Beyond the Nuclear Shadow: A Phased Approach for Improving Nuclear Safety and U.S.-Russian Relations

Beyond the Nuclear Shadow: A Phased Approach for Improving Nuclear Safety and U.S.-Russian Relations

Beyond the Nuclear Shadow: A Phased Approach for Improving Nuclear Safety and U.S.-Russian Relations

Beyond the Nuclear Shadow: A Phased Approach for Improving Nuclear Safety and U.S.-Russian Relations

Excerpt

The past eighteen months have seen remarkable changes in both U.S.-Russian relations and the planned nuclear postures of the two countries. The Bush administration came into office in 2001 with plans to radically remake U.S. relations with Russia in both the political and nuclear arenas, and so far it has made real progress. It has succeeded in negotiating an arms control agreement that promises to cut nuclear forces below today's levels without getting tied up in the usual complications of specified force structures and verification agreements that often take on a life of their own. The very existence of this agreement suggests that relations have improved between the United States and Russia and, perhaps more important, that the Cold War's long shadow of nuclear confrontation is beginning to recede.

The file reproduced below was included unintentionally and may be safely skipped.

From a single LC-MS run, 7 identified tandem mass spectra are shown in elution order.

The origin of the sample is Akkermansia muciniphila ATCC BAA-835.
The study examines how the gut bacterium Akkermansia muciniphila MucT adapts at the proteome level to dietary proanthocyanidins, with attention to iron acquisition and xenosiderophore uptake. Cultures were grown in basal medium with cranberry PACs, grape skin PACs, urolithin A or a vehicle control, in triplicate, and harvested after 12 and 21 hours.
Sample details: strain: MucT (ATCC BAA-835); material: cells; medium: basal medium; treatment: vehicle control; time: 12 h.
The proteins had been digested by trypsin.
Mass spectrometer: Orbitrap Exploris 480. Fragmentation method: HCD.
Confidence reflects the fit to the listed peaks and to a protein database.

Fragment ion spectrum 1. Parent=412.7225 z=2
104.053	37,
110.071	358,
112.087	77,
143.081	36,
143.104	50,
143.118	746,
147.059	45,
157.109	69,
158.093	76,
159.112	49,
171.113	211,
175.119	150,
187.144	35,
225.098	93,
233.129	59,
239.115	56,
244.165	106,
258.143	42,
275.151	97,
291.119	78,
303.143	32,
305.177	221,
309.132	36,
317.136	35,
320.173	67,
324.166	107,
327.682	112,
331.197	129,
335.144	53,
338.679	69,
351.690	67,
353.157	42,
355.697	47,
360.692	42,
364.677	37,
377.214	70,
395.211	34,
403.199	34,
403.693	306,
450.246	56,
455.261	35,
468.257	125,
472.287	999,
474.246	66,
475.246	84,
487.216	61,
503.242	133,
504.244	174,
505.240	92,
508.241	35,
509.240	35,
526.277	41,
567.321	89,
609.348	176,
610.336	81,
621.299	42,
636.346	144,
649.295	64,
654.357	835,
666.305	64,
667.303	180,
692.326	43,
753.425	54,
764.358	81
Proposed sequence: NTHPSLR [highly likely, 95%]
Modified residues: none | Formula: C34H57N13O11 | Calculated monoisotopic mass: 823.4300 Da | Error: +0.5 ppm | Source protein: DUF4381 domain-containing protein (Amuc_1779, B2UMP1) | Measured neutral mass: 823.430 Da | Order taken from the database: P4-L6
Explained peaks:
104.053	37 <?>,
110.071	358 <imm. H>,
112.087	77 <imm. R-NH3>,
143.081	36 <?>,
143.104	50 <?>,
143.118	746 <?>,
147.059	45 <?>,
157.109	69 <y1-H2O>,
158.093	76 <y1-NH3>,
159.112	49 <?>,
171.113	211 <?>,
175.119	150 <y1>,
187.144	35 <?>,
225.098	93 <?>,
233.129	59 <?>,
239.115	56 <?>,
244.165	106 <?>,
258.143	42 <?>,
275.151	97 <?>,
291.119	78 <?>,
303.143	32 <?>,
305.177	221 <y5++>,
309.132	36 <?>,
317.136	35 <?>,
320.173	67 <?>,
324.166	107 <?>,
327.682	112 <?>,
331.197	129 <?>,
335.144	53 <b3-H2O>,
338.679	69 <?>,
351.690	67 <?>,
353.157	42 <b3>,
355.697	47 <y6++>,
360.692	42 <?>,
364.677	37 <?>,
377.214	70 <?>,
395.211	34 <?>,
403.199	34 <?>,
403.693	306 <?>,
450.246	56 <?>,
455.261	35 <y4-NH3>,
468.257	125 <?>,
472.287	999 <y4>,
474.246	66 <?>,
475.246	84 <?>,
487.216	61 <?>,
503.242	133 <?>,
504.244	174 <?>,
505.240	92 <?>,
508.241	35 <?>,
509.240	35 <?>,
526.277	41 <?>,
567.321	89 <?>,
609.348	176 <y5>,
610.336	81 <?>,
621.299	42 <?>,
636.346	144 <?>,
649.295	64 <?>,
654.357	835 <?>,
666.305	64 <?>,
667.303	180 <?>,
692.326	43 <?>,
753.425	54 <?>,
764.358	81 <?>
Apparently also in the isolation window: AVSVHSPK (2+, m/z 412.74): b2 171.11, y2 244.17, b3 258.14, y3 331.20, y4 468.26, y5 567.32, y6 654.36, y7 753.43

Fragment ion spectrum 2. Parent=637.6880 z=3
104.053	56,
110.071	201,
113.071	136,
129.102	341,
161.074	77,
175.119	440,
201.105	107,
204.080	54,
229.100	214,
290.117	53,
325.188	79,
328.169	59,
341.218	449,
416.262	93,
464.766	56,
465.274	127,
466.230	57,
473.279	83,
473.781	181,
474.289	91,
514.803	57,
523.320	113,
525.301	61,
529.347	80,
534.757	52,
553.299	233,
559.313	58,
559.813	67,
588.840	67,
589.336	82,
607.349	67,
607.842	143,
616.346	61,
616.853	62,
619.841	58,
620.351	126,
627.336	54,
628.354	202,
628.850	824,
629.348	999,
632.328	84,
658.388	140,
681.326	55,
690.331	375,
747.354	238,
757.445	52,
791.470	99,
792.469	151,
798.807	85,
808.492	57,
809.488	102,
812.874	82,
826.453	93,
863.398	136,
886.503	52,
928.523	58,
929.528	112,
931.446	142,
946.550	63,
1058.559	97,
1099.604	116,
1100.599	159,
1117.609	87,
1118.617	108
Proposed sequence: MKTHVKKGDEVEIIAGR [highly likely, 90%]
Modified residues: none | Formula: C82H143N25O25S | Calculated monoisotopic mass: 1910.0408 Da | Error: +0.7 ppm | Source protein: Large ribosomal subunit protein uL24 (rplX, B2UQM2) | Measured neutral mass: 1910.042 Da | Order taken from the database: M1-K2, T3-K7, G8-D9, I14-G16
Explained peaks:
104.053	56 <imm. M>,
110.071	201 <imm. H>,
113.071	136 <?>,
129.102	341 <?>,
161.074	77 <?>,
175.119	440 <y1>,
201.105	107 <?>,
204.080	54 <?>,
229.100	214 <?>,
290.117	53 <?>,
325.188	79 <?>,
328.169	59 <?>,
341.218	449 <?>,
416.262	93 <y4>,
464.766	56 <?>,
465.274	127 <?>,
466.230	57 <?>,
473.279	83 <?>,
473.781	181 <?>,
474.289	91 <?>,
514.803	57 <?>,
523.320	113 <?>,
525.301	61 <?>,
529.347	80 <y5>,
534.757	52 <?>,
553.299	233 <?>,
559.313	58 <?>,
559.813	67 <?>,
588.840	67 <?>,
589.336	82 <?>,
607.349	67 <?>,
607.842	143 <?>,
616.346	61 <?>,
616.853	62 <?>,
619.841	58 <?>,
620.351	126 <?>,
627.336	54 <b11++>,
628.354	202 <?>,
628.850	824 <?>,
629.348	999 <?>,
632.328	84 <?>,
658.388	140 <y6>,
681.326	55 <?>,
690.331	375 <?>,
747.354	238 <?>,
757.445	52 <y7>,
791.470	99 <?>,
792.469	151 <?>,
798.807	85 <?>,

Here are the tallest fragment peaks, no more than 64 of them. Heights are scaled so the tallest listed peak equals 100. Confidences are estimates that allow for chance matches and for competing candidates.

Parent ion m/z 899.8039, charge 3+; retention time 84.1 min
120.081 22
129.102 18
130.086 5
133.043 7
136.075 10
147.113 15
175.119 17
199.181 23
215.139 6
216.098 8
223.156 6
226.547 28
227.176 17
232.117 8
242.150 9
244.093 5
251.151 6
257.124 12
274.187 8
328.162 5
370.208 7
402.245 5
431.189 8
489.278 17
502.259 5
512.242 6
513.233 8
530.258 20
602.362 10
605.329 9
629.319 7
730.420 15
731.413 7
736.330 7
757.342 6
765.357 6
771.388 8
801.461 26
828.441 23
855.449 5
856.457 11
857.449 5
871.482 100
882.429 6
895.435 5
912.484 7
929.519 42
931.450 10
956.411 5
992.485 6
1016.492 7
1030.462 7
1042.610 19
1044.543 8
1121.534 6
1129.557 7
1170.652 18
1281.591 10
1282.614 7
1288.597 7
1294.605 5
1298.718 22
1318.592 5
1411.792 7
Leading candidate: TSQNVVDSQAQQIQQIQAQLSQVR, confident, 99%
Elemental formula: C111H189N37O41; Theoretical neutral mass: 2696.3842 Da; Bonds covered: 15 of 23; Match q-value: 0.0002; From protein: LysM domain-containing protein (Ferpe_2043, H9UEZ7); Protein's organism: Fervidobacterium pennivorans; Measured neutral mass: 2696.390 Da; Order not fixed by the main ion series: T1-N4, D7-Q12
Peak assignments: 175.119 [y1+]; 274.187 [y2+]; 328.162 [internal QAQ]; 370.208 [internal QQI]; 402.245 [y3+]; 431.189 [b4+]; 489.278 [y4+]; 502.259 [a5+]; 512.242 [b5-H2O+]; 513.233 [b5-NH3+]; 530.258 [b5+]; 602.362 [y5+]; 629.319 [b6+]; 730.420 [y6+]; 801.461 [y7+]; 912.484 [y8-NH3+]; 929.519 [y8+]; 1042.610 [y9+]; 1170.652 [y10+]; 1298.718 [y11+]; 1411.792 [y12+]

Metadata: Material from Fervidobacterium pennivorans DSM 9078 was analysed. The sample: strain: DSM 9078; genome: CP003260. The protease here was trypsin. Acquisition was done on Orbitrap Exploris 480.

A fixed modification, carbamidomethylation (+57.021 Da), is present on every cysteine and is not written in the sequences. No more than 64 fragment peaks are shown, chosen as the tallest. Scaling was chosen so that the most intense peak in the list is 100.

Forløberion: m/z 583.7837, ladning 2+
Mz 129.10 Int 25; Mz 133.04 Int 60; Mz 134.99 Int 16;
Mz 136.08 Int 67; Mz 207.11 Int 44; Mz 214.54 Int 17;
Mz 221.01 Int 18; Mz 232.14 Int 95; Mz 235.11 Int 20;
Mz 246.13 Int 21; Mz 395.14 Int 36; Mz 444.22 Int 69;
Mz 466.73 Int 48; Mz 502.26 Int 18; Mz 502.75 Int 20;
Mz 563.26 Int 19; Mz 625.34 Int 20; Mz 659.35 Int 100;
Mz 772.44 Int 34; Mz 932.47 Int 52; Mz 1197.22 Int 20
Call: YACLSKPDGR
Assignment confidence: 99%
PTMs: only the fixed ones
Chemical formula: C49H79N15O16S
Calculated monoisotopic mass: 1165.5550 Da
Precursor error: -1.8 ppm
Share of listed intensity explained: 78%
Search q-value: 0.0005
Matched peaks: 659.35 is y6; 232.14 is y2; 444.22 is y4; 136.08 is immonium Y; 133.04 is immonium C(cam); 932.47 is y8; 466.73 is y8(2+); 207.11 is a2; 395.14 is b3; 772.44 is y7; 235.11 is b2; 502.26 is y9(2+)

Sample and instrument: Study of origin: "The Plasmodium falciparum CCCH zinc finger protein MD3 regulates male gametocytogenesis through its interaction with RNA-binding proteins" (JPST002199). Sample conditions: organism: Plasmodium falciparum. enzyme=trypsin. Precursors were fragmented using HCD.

Despite those changes, however, the risk of accidental and unauthorized use of nuclear weapons remains. Both countries continue to keep their nuclear forces ready to launch within minutes, the only explanation for which is that they continue, either by habit or design, to view each other in nuclear terms and to posture themselves to respond to attack by the other. Russia's economic difficulties over the past decade have made the situation worse: Russia's early-warning system is in tatters, and its military has suffered both morale and discipline problems.

The report explores a wide range of approaches by which the United States and Russia could improve nuclear safety. The authors argue that U.S.-Russian relations and nuclear safety are integrally linked and should not be viewed in isolation—improvements in one will lead to improvements in the other. Consequently, they recommend . . .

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